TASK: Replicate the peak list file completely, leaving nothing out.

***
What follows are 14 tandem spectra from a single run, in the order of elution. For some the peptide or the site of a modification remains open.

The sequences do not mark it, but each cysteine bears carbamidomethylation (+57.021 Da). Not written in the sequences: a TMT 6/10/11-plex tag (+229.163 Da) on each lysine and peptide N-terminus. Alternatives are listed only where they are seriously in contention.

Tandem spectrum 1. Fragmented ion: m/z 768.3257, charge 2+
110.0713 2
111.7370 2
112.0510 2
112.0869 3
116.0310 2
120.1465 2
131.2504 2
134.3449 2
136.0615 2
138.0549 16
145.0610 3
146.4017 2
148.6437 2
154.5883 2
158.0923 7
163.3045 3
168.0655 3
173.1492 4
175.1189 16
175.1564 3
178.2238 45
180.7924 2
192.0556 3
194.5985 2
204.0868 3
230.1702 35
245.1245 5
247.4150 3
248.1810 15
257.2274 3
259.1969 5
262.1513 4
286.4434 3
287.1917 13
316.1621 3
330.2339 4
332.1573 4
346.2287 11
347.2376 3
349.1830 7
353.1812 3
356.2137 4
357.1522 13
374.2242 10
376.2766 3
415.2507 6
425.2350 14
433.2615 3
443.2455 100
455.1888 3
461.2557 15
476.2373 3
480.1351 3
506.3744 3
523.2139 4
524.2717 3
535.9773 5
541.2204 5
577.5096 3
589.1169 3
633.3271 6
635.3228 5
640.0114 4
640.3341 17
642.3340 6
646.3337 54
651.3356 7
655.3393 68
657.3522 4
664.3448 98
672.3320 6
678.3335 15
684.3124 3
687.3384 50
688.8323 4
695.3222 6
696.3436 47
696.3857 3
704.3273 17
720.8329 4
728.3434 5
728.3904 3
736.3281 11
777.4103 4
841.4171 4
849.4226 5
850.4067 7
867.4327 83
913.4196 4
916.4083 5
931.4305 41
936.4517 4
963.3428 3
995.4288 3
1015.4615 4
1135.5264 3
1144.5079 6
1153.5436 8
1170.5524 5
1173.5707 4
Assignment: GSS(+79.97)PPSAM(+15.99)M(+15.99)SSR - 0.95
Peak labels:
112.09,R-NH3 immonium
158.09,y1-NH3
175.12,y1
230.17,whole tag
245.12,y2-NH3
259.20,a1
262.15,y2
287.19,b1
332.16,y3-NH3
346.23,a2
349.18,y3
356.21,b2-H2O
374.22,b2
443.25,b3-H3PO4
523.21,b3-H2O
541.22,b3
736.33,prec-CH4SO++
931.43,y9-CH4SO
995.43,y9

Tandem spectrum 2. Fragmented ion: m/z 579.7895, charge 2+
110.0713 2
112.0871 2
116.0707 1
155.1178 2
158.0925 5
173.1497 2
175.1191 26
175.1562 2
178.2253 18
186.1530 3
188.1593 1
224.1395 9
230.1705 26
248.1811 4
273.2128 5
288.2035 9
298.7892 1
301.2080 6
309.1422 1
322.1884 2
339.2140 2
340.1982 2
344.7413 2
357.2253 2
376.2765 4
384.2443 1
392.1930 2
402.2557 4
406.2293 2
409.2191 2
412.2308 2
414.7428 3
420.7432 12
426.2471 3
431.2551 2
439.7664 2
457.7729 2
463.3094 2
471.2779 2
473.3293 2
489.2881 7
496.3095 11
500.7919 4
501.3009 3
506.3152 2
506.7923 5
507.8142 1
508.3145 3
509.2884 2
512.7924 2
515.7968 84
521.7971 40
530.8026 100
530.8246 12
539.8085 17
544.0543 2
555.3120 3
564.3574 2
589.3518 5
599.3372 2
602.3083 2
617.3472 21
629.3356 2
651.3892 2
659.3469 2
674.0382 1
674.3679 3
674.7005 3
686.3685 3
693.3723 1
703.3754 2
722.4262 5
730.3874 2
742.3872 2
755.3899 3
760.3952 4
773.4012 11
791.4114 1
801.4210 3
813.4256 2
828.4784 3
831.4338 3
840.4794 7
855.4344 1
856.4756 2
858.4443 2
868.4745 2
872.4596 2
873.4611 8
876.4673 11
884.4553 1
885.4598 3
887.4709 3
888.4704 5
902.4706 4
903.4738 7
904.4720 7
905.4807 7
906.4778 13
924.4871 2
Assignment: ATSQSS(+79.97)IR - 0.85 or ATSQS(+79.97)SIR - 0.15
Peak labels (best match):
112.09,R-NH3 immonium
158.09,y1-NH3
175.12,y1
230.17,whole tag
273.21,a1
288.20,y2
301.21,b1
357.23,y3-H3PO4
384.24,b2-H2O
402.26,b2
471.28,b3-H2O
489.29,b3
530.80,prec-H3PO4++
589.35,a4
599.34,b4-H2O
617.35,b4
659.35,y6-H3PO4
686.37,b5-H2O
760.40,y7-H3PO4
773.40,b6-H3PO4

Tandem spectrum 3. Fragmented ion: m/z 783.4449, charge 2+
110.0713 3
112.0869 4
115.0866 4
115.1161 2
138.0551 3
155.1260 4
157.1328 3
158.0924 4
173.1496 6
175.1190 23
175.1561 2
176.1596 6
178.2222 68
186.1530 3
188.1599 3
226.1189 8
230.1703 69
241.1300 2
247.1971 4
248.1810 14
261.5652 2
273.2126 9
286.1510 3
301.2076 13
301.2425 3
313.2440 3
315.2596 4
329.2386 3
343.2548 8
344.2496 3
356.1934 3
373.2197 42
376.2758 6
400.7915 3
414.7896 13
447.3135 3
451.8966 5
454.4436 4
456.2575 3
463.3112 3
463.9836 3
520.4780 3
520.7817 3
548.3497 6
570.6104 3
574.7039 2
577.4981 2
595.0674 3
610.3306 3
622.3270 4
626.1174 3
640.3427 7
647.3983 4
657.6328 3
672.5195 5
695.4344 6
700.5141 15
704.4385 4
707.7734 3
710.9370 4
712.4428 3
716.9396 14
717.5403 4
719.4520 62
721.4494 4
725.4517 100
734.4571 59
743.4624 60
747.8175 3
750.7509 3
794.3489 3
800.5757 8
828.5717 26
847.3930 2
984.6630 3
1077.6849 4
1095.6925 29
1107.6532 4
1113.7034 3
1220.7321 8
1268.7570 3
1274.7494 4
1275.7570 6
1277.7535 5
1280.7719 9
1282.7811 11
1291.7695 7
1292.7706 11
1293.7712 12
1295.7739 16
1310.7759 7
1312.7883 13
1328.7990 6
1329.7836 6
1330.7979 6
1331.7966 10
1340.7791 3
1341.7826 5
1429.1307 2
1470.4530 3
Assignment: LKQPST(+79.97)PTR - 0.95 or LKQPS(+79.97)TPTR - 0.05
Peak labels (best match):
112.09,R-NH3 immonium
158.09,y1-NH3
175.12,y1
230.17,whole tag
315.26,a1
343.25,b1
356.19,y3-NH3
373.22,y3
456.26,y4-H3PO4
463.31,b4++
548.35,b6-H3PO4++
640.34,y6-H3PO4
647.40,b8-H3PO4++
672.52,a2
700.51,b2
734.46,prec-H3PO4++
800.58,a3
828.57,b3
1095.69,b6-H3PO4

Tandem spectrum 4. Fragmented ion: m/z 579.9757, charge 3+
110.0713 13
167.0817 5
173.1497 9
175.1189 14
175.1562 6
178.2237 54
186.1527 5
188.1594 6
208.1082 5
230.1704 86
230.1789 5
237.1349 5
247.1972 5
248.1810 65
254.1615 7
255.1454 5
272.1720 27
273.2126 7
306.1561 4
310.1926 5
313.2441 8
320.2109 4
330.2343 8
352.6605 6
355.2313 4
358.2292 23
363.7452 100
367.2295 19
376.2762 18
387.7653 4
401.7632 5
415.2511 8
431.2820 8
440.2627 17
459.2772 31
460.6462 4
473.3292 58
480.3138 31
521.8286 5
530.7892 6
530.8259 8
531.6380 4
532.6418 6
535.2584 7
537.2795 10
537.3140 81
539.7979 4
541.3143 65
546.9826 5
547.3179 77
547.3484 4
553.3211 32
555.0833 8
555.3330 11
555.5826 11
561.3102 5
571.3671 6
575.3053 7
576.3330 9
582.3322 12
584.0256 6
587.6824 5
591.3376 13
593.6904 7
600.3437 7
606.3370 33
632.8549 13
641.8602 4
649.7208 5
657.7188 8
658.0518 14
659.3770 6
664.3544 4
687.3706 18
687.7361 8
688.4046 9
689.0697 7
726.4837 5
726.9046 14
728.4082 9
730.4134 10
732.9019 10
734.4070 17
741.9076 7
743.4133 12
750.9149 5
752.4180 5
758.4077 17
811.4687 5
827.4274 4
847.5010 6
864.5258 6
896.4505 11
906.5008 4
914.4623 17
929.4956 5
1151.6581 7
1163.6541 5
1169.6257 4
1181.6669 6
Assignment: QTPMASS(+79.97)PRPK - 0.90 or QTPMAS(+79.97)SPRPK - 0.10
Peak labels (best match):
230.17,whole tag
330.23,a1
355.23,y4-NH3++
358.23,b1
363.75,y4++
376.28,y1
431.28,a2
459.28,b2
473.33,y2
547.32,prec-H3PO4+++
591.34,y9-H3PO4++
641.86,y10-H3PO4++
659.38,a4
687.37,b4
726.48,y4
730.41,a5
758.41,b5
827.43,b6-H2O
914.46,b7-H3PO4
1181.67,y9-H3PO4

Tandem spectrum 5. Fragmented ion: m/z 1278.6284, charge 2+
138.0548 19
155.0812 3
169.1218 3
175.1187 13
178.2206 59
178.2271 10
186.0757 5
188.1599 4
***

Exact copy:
What follows are 14 tandem spectra from a single run, in the order of elution. For some the peptide or the site of a modification remains open.

The sequences do not mark it, but each cysteine bears carbamidomethylation (+57.021 Da). Not written in the sequences: a TMT 6/10/11-plex tag (+229.163 Da) on each lysine and peptide N-terminus. Alternatives are listed only where they are seriously in contention.

Tandem spectrum 1. Fragmented ion: m/z 768.3257, charge 2+
110.0713 2
111.7370 2
112.0510 2
112.0869 3
116.0310 2
120.1465 2
131.2504 2
134.3449 2
136.0615 2
138.0549 16
145.0610 3
146.4017 2
148.6437 2
154.5883 2
158.0923 7
163.3045 3
168.0655 3
173.1492 4
175.1189 16
175.1564 3
178.2238 45
180.7924 2
192.0556 3
194.5985 2
204.0868 3
230.1702 35
245.1245 5
247.4150 3
248.1810 15
257.2274 3
259.1969 5
262.1513 4
286.4434 3
287.1917 13
316.1621 3
330.2339 4
332.1573 4
346.2287 11
347.2376 3
349.1830 7
353.1812 3
356.2137 4
357.1522 13
374.2242 10
376.2766 3
415.2507 6
425.2350 14
433.2615 3
443.2455 100
455.1888 3
461.2557 15
476.2373 3
480.1351 3
506.3744 3
523.2139 4
524.2717 3
535.9773 5
541.2204 5
577.5096 3
589.1169 3
633.3271 6
635.3228 5
640.0114 4
640.3341 17
642.3340 6
646.3337 54
651.3356 7
655.3393 68
657.3522 4
664.3448 98
672.3320 6
678.3335 15
684.3124 3
687.3384 50
688.8323 4
695.3222 6
696.3436 47
696.3857 3
704.3273 17
720.8329 4
728.3434 5
728.3904 3
736.3281 11
777.4103 4
841.4171 4
849.4226 5
850.4067 7
867.4327 83
913.4196 4
916.4083 5
931.4305 41
936.4517 4
963.3428 3
995.4288 3
1015.4615 4
1135.5264 3
1144.5079 6
1153.5436 8
1170.5524 5
1173.5707 4
Assignment: GSS(+79.97)PPSAM(+15.99)M(+15.99)SSR - 0.95
Peak labels:
112.09,R-NH3 immonium
158.09,y1-NH3
175.12,y1
230.17,whole tag
245.12,y2-NH3
259.20,a1
262.15,y2
287.19,b1
332.16,y3-NH3
346.23,a2
349.18,y3
356.21,b2-H2O
374.22,b2
443.25,b3-H3PO4
523.21,b3-H2O
541.22,b3
736.33,prec-CH4SO++
931.43,y9-CH4SO
995.43,y9

Tandem spectrum 2. Fragmented ion: m/z 579.7895, charge 2+
110.0713 2
112.0871 2
116.0707 1
155.1178 2
158.0925 5
173.1497 2
175.1191 26
175.1562 2
178.2253 18
186.1530 3
188.1593 1
224.1395 9
230.1705 26
248.1811 4
273.2128 5
288.2035 9
298.7892 1
301.2080 6
309.1422 1
322.1884 2
339.2140 2
340.1982 2
344.7413 2
357.2253 2
376.2765 4
384.2443 1
392.1930 2
402.2557 4
406.2293 2
409.2191 2
412.2308 2
414.7428 3
420.7432 12
426.2471 3
431.2551 2
439.7664 2
457.7729 2
463.3094 2
471.2779 2
473.3293 2
489.2881 7
496.3095 11
500.7919 4
501.3009 3
506.3152 2
506.7923 5
507.8142 1
508.3145 3
509.2884 2
512.7924 2
515.7968 84
521.7971 40
530.8026 100
530.8246 12
539.8085 17
544.0543 2
555.3120 3
564.3574 2
589.3518 5
599.3372 2
602.3083 2
617.3472 21
629.3356 2
651.3892 2
659.3469 2
674.0382 1
674.3679 3
674.7005 3
686.3685 3
693.3723 1
703.3754 2
722.4262 5
730.3874 2
742.3872 2
755.3899 3
760.3952 4
773.4012 11
791.4114 1
801.4210 3
813.4256 2
828.4784 3
831.4338 3
840.4794 7
855.4344 1
856.4756 2
858.4443 2
868.4745 2
872.4596 2
873.4611 8
876.4673 11
884.4553 1
885.4598 3
887.4709 3
888.4704 5
902.4706 4
903.4738 7
904.4720 7
905.4807 7
906.4778 13
924.4871 2
Assignment: ATSQSS(+79.97)IR - 0.85 or ATSQS(+79.97)SIR - 0.15
Peak labels (best match):
112.09,R-NH3 immonium
158.09,y1-NH3
175.12,y1
230.17,whole tag
273.21,a1
288.20,y2
301.21,b1
357.23,y3-H3PO4
384.24,b2-H2O
402.26,b2
471.28,b3-H2O
489.29,b3
530.80,prec-H3PO4++
589.35,a4
599.34,b4-H2O
617.35,b4
659.35,y6-H3PO4
686.37,b5-H2O
760.40,y7-H3PO4
773.40,b6-H3PO4

Tandem spectrum 3. Fragmented ion: m/z 783.4449, charge 2+
110.0713 3
112.0869 4
115.0866 4
115.1161 2
138.0551 3
155.1260 4
157.1328 3
158.0924 4
173.1496 6
175.1190 23
175.1561 2
176.1596 6
178.2222 68
186.1530 3
188.1599 3
226.1189 8
230.1703 69
241.1300 2
247.1971 4
248.1810 14
261.5652 2
273.2126 9
286.1510 3
301.2076 13
301.2425 3
313.2440 3
315.2596 4
329.2386 3
343.2548 8
344.2496 3
356.1934 3
373.2197 42
376.2758 6
400.7915 3
414.7896 13
447.3135 3
451.8966 5
454.4436 4
456.2575 3
463.3112 3
463.9836 3
520.4780 3
520.7817 3
548.3497 6
570.6104 3
574.7039 2
577.4981 2
595.0674 3
610.3306 3
622.3270 4
626.1174 3
640.3427 7
647.3983 4
657.6328 3
672.5195 5
695.4344 6
700.5141 15
704.4385 4
707.7734 3
710.9370 4
712.4428 3
716.9396 14
717.5403 4
719.4520 62
721.4494 4
725.4517 100
734.4571 59
743.4624 60
747.8175 3
750.7509 3
794.3489 3
800.5757 8
828.5717 26
847.3930 2
984.6630 3
1077.6849 4
1095.6925 29
1107.6532 4
1113.7034 3
1220.7321 8
1268.7570 3
1274.7494 4
1275.7570 6
1277.7535 5
1280.7719 9
1282.7811 11
1291.7695 7
1292.7706 11
1293.7712 12
1295.7739 16
1310.7759 7
1312.7883 13
1328.7990 6
1329.7836 6
1330.7979 6
1331.7966 10
1340.7791 3
1341.7826 5
1429.1307 2
1470.4530 3
Assignment: LKQPST(+79.97)PTR - 0.95 or LKQPS(+79.97)TPTR - 0.05
Peak labels (best match):
112.09,R-NH3 immonium
158.09,y1-NH3
175.12,y1
230.17,whole tag
315.26,a1
343.25,b1
356.19,y3-NH3
373.22,y3
456.26,y4-H3PO4
463.31,b4++
548.35,b6-H3PO4++
640.34,y6-H3PO4
647.40,b8-H3PO4++
672.52,a2
700.51,b2
734.46,prec-H3PO4++
800.58,a3
828.57,b3
1095.69,b6-H3PO4

Tandem spectrum 4. Fragmented ion: m/z 579.9757, charge 3+
110.0713 13
167.0817 5
173.1497 9
175.1189 14
175.1562 6
178.2237 54
186.1527 5
188.1594 6
208.1082 5
230.1704 86
230.1789 5
237.1349 5
247.1972 5
248.1810 65
254.1615 7
255.1454 5
272.1720 27
273.2126 7
306.1561 4
310.1926 5
313.2441 8
320.2109 4
330.2343 8
352.6605 6
355.2313 4
358.2292 23
363.7452 100
367.2295 19
376.2762 18
387.7653 4
401.7632 5
415.2511 8
431.2820 8
440.2627 17
459.2772 31
460.6462 4
473.3292 58
480.3138 31
521.8286 5
530.7892 6
530.8259 8
531.6380 4
532.6418 6
535.2584 7
537.2795 10
537.3140 81
539.7979 4
541.3143 65
546.9826 5
547.3179 77
547.3484 4
553.3211 32
555.0833 8
555.3330 11
555.5826 11
561.3102 5
571.3671 6
575.3053 7
576.3330 9
582.3322 12
584.0256 6
587.6824 5
591.3376 13
593.6904 7
600.3437 7
606.3370 33
632.8549 13
641.8602 4
649.7208 5
657.7188 8
658.0518 14
659.3770 6
664.3544 4
687.3706 18
687.7361 8
688.4046 9
689.0697 7
726.4837 5
726.9046 14
728.4082 9
730.4134 10
732.9019 10
734.4070 17
741.9076 7
743.4133 12
750.9149 5
752.4180 5
758.4077 17
811.4687 5
827.4274 4
847.5010 6
864.5258 6
896.4505 11
906.5008 4
914.4623 17
929.4956 5
1151.6581 7
1163.6541 5
1169.6257 4
1181.6669 6
Assignment: QTPMASS(+79.97)PRPK - 0.90 or QTPMAS(+79.97)SPRPK - 0.10
Peak labels (best match):
230.17,whole tag
330.23,a1
355.23,y4-NH3++
358.23,b1
363.75,y4++
376.28,y1
431.28,a2
459.28,b2
473.33,y2
547.32,prec-H3PO4+++
591.34,y9-H3PO4++
641.86,y10-H3PO4++
659.38,a4
687.37,b4
726.48,y4
730.41,a5
758.41,b5
827.43,b6-H2O
914.46,b7-H3PO4
1181.67,y9-H3PO4

Tandem spectrum 5. Fragmented ion: m/z 1278.6284, charge 2+
138.0548 19
155.0812 3
169.1218 3
175.1187 13
178.2206 59
178.2271 10
186.0757 5
188.1599 4